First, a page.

Depending upon the state where the loan application is filed, some FHA loans require the husband to sign the loan agreement, even if he is not going to be buying the house. This is so the husband's income and/or debt can be factored into the mortgage equation. The non-purchasing spouse has to undergo a credit check and even though a bad credit score cannot affect the loan, the credit check is a requirement.
There are times when a husband's bad credit can prevent a wife from buying a house. However, if the wife completely removes the husband from the mortgage application and has good credit, she will be able to purchase the house, pending approval. The downside to this is the loan amount might not be as much as if the husband was also on the loan, since most mortgages are based upon debt-to-income ratios.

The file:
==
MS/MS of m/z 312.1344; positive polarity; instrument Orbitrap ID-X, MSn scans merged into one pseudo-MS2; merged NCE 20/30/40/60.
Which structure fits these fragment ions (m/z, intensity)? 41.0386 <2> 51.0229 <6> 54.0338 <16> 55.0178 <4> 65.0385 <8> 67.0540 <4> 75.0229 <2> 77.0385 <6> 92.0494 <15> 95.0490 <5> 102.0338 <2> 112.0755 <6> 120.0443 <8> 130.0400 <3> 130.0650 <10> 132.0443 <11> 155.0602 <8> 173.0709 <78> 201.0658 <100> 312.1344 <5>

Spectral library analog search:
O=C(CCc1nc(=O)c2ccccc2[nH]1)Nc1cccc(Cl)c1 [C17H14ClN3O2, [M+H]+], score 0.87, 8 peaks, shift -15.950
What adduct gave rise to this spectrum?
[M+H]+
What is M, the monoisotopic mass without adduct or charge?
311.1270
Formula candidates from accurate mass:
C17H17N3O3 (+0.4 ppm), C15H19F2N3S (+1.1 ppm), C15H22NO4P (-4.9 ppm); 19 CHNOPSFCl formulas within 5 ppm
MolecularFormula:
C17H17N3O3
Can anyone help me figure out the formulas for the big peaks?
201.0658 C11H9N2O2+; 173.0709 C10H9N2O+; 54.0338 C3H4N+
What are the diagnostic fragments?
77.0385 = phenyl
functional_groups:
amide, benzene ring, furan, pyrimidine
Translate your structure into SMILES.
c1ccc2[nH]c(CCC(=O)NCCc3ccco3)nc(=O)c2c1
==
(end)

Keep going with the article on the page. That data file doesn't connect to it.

An area where a wife can have a house without any husband involvement is if the house is a gift to her. Even in community property states, inherited properties are considered to be "separate property."
Single women are able to buy houses without having a husband, with some lenders making it more convenient to do so. Some lenders allow counting child support as income and also allow divorced women to count as "first time buyers," even if the woman bought a previous home when she was married. In addition, there are some lenders that are letting women use different forms of credit history, such as wireless phone bills, since some women do not have a credit history outside of marriage.